Nottinghamshire Police warn the public about scams after victims lose thousands of pounds
Scammers posing as police officers and bank officials have tricked residents into handing over thousands of pounds – after spending hours duping them over the phone.
People are encouraged to speak to vulnerable relatives and neighbours about courier fraud following a spate of incidents in recent weeks, including one case where an elderly Mansfield woman lost nearly £10,000.
Courier fraud comes in many forms and usually involves fraudsters telephoning a potential victim, claiming to be from their bank, the police, or another law enforcement authority.
The most common forms of courier fraud are:
Detective Sergeant Tara Clapperton, of Nottinghamshire Police’s Fraud Protect and Prevent team, said courier fraud causes severe harm to victims and so urged people to be vigilant against scams.
She said: “These fraudsters can be very persuasive and use a variety of tactics to convince you to withdraw cash, transfer money or hand over bank cards.
"We've had one case recently where a fraudster targeted a 77-year-old lady in a phone call that lasted for four hours.
“This shows just how devious these fraudsters are becoming and we are seeing an increasing number of victims who have been emotionally manipulated to lower their defences.
“It is really important people remain vigilant against these cold-hearted crimes. Bank accounts can be emptied in minutes and life savings lost.
“This places enormous stress on families and ruins people’s lives.
“Victims are typically elderly, as in these cases, and we are asking anyone with an elderly relative, loved one, friend or associate to please make them aware of this type of scam.”
DS Clapperton said people can mitigate the risk of becoming a victim of courier fraud by remembering some straightforward advice:
“The police and banks will never call you out of the blue and ask you to withdraw money or transfer any funds.
“Likewise, the police will also never ask you to take part in an investigation.
“If the person on the phone asks you not to tell anyone about what they’re saying to you, this is another sign that you are being scammed and you should tell a trusted family member or friend.
“If in any doubt, hang up and contact the police or your bank yourself. The police can be contacted by calling 101 and your bank can be contacted using the phone number on the back of your bank card.”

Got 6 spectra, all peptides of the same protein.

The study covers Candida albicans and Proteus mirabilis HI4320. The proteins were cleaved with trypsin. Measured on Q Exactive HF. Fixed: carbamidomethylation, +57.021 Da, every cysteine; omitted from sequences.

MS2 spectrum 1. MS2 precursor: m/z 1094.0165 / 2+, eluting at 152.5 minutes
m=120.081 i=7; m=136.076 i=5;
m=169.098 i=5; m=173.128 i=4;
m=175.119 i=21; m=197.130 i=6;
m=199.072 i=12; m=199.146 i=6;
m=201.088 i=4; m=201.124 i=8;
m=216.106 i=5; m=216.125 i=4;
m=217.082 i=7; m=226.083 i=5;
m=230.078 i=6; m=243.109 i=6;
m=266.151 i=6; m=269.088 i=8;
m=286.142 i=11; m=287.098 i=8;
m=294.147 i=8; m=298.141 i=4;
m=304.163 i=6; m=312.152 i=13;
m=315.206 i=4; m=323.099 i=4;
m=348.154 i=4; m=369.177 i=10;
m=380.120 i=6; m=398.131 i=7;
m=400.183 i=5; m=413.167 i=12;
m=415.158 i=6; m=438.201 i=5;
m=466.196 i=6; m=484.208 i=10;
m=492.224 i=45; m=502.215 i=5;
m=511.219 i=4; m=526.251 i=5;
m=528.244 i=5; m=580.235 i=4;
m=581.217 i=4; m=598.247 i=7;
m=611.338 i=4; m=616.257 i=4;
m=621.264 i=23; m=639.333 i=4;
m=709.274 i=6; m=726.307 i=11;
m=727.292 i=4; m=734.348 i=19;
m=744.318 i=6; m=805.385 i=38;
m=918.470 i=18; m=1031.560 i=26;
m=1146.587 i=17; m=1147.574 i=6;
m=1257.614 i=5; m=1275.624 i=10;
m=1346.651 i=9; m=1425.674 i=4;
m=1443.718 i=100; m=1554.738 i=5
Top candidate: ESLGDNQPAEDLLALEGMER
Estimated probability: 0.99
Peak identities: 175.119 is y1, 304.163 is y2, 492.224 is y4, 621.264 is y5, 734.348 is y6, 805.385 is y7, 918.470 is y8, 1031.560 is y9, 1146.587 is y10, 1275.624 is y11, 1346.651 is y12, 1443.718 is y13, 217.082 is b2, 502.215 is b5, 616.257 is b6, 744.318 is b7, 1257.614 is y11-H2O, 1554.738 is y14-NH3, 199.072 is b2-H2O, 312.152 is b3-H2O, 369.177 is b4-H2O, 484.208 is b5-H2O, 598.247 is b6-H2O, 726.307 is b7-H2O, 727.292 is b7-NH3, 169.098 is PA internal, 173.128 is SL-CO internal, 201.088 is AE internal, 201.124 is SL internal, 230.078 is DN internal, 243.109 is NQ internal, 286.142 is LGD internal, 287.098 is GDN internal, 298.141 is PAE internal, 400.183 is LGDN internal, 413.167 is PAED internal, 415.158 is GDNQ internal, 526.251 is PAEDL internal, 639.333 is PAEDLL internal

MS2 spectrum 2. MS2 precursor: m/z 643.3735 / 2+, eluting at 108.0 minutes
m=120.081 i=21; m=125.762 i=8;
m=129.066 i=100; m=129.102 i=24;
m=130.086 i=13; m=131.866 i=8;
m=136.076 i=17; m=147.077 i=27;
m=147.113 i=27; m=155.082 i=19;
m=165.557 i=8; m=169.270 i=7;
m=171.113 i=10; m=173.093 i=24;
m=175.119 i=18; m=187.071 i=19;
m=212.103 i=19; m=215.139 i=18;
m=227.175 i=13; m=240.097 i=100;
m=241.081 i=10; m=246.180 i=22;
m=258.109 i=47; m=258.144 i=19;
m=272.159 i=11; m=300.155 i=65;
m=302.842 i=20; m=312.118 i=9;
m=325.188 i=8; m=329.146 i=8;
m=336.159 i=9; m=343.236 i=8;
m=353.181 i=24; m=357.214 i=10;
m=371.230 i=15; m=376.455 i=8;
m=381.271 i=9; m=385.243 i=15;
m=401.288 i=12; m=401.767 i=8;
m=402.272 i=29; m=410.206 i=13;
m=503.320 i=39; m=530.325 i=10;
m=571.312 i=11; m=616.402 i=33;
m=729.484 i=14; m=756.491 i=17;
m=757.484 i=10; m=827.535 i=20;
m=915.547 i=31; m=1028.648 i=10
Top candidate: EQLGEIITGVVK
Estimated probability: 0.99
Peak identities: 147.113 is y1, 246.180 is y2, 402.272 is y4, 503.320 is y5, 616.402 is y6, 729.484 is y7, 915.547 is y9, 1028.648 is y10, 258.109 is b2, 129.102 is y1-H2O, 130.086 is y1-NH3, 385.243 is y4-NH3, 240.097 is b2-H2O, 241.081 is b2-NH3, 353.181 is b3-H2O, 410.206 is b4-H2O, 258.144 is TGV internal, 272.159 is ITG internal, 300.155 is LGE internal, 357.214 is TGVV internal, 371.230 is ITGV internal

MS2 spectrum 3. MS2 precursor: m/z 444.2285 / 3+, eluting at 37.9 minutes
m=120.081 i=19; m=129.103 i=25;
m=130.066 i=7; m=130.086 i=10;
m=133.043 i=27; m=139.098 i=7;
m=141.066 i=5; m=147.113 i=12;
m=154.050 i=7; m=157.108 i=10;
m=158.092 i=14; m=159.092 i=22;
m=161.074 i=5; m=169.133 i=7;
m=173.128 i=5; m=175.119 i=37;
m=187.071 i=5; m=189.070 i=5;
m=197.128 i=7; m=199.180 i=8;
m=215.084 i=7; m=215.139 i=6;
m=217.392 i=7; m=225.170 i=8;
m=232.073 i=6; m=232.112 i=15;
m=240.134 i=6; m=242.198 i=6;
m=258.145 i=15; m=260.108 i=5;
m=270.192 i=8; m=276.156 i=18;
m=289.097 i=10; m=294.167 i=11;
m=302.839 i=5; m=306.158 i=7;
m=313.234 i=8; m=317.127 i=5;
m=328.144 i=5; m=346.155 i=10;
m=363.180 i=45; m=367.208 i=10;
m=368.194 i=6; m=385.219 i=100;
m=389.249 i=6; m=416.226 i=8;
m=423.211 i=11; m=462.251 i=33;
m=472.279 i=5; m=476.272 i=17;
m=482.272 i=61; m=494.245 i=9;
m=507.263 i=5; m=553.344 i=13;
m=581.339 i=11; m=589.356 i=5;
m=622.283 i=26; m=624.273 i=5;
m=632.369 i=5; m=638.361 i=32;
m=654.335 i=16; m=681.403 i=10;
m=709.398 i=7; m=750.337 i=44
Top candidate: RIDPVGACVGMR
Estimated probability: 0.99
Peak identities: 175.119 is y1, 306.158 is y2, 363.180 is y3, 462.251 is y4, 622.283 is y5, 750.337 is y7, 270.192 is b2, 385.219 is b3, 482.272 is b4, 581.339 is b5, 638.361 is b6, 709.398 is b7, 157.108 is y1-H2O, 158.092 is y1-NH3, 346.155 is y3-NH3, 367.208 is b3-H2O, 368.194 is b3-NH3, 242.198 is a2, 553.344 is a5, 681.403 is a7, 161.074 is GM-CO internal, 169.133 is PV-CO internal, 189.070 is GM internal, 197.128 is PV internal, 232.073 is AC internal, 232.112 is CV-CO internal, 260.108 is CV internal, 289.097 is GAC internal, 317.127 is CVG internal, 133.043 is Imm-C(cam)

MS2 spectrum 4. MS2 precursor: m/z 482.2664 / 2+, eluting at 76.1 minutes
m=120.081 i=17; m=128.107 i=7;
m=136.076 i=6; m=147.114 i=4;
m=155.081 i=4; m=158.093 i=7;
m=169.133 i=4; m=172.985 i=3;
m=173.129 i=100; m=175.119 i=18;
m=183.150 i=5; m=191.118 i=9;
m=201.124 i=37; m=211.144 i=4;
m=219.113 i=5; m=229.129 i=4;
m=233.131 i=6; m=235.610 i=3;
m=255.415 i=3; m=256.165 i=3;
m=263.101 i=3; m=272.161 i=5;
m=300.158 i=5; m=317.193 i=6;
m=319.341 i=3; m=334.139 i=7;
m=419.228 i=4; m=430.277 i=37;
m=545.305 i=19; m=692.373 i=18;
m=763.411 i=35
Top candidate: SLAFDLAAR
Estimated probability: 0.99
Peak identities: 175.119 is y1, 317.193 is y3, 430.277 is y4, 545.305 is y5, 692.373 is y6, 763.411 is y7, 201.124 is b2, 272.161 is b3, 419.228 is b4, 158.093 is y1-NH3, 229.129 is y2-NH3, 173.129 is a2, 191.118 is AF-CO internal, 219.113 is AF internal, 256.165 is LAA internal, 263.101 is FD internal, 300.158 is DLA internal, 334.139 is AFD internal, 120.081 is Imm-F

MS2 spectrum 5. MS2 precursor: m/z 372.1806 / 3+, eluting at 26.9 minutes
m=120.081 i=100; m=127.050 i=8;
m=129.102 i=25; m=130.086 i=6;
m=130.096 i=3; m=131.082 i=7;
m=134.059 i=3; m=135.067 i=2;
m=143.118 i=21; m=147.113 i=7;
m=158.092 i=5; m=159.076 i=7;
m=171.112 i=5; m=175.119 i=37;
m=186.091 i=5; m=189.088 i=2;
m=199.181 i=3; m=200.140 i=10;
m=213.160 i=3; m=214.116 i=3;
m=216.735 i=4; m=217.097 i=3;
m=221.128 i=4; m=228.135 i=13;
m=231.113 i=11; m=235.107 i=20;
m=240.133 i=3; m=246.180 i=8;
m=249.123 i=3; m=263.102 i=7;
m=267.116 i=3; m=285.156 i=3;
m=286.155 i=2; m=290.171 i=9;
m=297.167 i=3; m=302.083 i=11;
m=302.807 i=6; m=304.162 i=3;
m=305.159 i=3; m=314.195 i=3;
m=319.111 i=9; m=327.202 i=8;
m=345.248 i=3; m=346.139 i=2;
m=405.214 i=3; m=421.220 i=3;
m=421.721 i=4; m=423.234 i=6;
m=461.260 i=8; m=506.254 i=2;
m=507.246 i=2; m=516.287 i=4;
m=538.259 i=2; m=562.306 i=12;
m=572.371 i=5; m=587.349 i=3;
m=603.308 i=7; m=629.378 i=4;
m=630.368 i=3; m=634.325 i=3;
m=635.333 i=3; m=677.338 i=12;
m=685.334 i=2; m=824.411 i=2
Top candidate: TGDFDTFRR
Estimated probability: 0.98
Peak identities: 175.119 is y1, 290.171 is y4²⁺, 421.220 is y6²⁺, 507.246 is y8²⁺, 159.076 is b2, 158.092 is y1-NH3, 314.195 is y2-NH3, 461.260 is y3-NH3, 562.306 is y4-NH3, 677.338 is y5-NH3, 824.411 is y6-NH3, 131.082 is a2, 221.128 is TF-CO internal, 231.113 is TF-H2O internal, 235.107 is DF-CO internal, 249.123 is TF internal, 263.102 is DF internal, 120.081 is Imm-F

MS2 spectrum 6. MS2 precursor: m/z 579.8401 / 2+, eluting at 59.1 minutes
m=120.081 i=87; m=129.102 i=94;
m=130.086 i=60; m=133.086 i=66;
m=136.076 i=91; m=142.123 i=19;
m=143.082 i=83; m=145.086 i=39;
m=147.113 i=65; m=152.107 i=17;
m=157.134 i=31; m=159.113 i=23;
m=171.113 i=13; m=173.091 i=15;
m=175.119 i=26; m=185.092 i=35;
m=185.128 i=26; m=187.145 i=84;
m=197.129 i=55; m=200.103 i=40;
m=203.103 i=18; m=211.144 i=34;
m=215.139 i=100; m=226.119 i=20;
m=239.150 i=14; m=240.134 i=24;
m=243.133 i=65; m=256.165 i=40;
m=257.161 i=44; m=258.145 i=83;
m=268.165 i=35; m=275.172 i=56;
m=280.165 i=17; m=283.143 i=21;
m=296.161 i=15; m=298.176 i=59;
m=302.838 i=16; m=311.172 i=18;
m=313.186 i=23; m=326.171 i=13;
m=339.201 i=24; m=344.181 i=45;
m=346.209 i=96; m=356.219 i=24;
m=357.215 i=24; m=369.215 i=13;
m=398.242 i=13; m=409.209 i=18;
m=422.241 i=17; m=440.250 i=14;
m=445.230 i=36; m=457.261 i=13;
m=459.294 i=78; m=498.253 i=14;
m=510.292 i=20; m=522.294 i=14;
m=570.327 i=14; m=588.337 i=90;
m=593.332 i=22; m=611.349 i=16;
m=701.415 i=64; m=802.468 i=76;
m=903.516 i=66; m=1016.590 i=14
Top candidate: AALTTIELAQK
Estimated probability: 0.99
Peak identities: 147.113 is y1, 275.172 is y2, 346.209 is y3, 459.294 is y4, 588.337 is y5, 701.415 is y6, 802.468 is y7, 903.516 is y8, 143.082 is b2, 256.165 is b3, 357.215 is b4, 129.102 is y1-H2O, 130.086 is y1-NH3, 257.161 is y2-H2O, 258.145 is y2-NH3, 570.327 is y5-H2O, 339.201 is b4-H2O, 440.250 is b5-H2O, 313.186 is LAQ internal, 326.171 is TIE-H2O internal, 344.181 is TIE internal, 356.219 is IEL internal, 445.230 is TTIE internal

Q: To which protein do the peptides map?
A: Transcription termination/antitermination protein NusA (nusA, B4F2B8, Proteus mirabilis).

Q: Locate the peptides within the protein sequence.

People should also be aware that:
• Police officers, banks and other organisations such as HMRC will never call people in this way and ask you to withdraw money or disclose personal or financial information. If someone does do this, please hang up – it will be a scam.
• If someone calls claiming to be a police officer, ask for their ID number and police force. Wait at least five minutes before verifying details with the appropriate Force by calling 101 – do not use any number they provide unless you can confirm it as genuine. Ensure the call has disconnected as scammers will often leave the line open or use another phone altogether. A genuine police officer will not mind waiting while you check their identity (it’s a sign that it is a scam if the person becomes pushy or stresses urgency).
• Take a step back from everything and take a few moments to think. Speak to a trusted friend or relative for their opinion before agreeing to anything. The fraudster’s tactic is often to keep the victim busy talking and isolated. They stress that they should not tell anyone else about the call.
• Your bank or the police will never send a courier to your home to collect cash, bank cards, PINs or other valuable goods.
• If you are a friend, relative or carer of someone you think might be vulnerable to this type of scam, please speak to them about this advice. You might be the only person who can stop them from being scammed.
You can make yourself aware of this type of scam and how to protect yourself by visiting the Action Fraud website (https://www.actionfraud.police.uk/) or by calling them on 0300 123 2040.
The police have also created a fraud prevention booklet; a useful resource that provides details of specific scam and fraud types – along with crime prevention advice.
It can be found below:
If you or someone you know has been a victim of fraud, report it by calling 101.
If a crime is in progress, dial 999.